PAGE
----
In larger towns, a service charge may already be included in your bill. If this is not the case, a tip of 10% for good service is customary. Like most countries in the neighbourhood, the drinking age is eighteen.
Estonia is very far-sighted when it comes to the digital economy – it boasts a model for free and open internet access. Outside of Silicon Valley, it can really say that it has one of the world’s most advanced digital societies!
These rights of access to a fast and free internet trickles down into increased productivity for the rest of society. As well inventing Skype, Estonia has more start-ups per person than Silicon Valley too, producing giant companies like TransferWise and Fleep.
While Estonia is a pretty egalitarian country when it comes to wealth and income disparities across society, the gender pay-gap between men and women is far larger than many European countries (at 22.7% in 2018 according to the Eurostat).
This might explain why they still produce expert wife carriers. This competitive Olympic sport although it originated in Finland, sees Estonian couples winning the Wife Carrying World Championships for 11 consecutive years between 1998 and 2008, and the most popular carrying technique is even referred to as the “Estonian Carry”.
Everyday culture and foreign relations
While sharing a similar geography and history with Latvia and Lithuania, it is distinct culturally and linguistically. Its closest ethnic and linguistic neighbour is Finland, though half a century of Soviet rule in Estonia opened up a gap far wider than the narrow passing across the Baltic sea. For the last three centuries, under different types of rulers, Estonia has been linked to Russia, but the two have as much alike as do a barn swallow and a bear (their respective national symbols).
In the arts as much as everyday cultural practices, Estonia wants to show that it is more than tech start-ups and blood sausages. in 2011, Tallinn shared its Capital of Culture title with the Finnish town of Turku and organized over 250 cultural events, including theatrical, audiovisual, literature, sports and other projects throughout the year.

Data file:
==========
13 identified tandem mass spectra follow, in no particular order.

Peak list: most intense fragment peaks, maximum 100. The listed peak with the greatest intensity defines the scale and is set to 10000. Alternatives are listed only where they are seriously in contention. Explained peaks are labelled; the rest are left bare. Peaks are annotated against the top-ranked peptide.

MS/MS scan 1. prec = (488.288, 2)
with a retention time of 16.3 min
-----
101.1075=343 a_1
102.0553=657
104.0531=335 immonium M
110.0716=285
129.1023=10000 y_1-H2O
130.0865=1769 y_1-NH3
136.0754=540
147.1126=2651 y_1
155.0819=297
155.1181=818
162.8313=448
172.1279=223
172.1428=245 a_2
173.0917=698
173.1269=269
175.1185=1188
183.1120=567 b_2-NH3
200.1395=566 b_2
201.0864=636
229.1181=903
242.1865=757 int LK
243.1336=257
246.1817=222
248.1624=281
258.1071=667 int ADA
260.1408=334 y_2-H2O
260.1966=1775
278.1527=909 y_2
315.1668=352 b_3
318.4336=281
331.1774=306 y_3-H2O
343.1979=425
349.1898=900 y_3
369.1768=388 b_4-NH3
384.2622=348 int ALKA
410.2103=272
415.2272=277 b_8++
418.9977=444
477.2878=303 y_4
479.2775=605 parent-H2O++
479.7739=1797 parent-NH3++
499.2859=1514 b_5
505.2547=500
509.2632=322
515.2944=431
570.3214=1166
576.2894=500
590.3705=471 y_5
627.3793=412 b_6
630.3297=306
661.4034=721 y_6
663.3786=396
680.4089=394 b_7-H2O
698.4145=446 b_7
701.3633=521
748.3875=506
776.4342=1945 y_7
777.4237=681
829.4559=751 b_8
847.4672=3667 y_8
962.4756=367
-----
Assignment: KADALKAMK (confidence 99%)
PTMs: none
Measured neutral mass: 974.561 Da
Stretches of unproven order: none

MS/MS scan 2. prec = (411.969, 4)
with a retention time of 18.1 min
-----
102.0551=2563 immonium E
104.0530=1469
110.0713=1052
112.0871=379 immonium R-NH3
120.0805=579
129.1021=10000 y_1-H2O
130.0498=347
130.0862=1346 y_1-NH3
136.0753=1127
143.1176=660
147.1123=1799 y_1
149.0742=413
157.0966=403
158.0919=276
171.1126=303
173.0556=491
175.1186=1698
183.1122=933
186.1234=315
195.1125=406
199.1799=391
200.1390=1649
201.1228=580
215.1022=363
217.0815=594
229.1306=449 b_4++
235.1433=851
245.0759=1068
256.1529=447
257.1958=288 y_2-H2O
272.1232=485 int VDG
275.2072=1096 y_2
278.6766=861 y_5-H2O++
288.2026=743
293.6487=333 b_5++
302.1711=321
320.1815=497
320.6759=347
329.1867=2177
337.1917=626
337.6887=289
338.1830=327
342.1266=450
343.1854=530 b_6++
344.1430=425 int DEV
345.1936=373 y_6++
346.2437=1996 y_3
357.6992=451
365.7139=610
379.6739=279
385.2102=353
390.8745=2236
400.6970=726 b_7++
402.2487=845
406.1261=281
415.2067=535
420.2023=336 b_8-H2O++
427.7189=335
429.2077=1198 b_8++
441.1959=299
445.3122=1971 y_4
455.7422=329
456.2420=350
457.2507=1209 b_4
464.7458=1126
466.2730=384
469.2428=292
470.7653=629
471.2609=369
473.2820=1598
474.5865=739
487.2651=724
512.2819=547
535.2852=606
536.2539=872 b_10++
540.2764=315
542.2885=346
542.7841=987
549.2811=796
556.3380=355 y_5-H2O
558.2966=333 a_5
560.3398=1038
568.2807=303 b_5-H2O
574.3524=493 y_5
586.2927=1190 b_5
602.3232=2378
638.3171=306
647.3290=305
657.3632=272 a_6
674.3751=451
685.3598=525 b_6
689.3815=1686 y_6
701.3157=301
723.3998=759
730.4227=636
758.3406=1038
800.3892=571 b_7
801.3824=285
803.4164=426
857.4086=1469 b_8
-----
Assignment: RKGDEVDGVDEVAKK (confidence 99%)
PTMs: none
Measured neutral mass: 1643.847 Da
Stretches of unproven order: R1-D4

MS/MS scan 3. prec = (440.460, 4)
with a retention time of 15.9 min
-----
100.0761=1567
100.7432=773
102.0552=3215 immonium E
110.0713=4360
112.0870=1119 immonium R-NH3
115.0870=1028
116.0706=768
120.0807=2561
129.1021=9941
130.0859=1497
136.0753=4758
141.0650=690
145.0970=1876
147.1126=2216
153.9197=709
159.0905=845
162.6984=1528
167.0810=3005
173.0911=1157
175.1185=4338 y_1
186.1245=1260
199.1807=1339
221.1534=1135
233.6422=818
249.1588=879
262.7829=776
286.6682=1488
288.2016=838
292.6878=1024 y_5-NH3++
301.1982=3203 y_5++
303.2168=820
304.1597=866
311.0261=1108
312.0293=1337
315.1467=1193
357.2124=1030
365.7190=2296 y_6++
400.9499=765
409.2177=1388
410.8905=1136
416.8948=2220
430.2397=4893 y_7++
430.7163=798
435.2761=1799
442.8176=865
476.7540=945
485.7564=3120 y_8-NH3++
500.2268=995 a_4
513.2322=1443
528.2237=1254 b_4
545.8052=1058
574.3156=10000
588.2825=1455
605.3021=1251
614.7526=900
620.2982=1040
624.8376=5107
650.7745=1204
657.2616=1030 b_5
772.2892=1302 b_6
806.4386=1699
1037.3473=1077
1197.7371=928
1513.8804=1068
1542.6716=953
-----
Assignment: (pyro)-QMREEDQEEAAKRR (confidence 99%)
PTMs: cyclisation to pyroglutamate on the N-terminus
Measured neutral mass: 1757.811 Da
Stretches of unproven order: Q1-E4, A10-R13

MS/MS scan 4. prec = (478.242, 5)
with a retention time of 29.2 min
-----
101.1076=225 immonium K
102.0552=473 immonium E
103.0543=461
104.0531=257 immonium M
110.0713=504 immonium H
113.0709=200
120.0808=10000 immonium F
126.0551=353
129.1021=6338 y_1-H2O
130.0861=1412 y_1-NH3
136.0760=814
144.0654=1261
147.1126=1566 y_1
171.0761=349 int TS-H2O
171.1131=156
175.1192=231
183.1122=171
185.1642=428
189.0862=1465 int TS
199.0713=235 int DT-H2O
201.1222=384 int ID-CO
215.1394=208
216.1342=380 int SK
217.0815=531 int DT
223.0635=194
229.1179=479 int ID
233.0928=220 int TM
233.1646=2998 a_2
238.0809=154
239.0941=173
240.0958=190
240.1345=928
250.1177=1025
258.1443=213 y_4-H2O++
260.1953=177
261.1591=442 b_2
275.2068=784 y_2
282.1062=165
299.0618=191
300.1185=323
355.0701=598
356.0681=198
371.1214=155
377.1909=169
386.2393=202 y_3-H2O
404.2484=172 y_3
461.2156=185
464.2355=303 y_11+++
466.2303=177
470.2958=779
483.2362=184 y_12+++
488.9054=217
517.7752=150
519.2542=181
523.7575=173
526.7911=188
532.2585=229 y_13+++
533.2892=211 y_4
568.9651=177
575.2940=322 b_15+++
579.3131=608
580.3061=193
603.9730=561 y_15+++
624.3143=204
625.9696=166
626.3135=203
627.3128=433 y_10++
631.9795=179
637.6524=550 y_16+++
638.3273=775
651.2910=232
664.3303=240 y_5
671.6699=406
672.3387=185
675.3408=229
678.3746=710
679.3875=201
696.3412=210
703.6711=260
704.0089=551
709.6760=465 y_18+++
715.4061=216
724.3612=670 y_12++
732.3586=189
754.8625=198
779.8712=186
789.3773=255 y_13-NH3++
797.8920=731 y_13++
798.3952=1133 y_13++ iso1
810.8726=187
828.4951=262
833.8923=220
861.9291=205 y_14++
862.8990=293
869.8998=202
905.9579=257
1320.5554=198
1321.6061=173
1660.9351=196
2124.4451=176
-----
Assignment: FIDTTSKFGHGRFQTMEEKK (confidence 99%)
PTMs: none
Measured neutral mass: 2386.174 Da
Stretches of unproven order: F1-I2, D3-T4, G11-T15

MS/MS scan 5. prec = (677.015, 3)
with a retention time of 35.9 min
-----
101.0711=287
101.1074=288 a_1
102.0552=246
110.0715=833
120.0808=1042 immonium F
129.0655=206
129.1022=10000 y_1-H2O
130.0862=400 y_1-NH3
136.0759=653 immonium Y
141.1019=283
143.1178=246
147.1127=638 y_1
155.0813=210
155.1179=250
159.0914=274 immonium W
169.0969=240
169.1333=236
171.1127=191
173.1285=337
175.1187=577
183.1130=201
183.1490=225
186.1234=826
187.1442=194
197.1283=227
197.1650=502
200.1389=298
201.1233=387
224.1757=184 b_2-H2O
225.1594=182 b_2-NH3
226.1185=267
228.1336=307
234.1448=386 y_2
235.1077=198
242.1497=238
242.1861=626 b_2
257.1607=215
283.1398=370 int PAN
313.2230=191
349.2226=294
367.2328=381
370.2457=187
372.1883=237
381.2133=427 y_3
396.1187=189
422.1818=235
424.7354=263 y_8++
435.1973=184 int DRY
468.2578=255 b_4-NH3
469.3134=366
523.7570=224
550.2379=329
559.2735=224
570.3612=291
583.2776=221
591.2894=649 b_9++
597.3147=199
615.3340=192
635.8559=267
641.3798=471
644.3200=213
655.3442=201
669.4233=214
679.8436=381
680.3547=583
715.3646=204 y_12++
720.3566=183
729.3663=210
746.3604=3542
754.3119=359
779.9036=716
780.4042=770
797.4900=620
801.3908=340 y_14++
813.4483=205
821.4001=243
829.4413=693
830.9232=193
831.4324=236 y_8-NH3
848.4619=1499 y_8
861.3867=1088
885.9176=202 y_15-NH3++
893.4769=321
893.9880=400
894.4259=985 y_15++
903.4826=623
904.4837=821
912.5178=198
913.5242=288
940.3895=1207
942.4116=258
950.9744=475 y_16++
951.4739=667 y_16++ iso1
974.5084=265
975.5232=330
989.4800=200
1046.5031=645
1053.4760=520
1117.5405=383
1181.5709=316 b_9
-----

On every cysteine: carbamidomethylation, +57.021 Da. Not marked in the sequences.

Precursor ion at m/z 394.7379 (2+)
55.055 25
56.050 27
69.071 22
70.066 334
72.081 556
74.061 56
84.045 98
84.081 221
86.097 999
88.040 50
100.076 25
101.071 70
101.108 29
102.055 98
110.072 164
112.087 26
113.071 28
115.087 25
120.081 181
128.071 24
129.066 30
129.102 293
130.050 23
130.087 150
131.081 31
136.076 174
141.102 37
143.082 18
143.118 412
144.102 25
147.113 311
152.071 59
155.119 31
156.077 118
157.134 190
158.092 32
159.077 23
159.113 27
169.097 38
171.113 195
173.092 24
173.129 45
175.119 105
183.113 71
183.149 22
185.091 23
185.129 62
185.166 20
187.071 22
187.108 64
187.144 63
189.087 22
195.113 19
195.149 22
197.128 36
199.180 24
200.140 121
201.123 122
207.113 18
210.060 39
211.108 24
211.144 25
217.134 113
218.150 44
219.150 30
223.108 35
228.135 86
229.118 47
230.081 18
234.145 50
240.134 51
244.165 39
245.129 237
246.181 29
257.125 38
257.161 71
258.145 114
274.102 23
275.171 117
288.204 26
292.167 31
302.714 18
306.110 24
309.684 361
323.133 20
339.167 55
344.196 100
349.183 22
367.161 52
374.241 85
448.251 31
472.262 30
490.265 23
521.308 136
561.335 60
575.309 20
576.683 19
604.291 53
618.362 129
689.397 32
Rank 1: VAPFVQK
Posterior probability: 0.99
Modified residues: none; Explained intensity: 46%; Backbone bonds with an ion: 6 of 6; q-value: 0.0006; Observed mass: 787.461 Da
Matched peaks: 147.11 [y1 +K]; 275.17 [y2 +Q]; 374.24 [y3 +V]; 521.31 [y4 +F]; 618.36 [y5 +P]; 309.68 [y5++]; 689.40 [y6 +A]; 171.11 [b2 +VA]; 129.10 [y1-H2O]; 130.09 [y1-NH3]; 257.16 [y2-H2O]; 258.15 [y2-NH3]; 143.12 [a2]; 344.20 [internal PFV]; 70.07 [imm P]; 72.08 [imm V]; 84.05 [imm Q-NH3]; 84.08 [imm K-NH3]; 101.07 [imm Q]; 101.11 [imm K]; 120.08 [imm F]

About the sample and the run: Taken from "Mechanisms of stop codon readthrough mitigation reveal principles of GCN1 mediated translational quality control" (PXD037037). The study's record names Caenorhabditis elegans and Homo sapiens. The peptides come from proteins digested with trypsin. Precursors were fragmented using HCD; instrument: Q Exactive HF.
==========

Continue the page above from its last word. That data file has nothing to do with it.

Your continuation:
For lovers of high fantasy, include Game of Thrones, Dubrovnic’s (a.k.a King’s Landing) tourist board should look north to their rival: the capital of Estonia was also voted as the best protected and intact medieval city in Europe.
Estonians are a proud people. Their self-determination can be traced back to the 18th century with The Estophile Enlightenment Period culminating in the Estonian national awakening in the middle of the 19th century. Following the bloody war in Europe from the 1914-1918 and the revolutions in Russia just next door, Estonians saw their opportunity and made their attempt for independence in February 1918.
A war of independence lasted for two years, fighting against two fronts with Bolshevist Russia to the east and against the Baltic German forces to the south. The Tartu Peace Treaty (February 1920) marked the end of fighting and recognised Estonian independence at it stands today.
More recently, at the site of what are now the Tallinna lauluväljak (Song Festival Grounds), there was the popular and uprising against Soviet rule. The Singing Revolution was the name given to process that led to the reestablishment of Estonian independence in 1991, so because of the role singing played in the protests of the mid-1980s.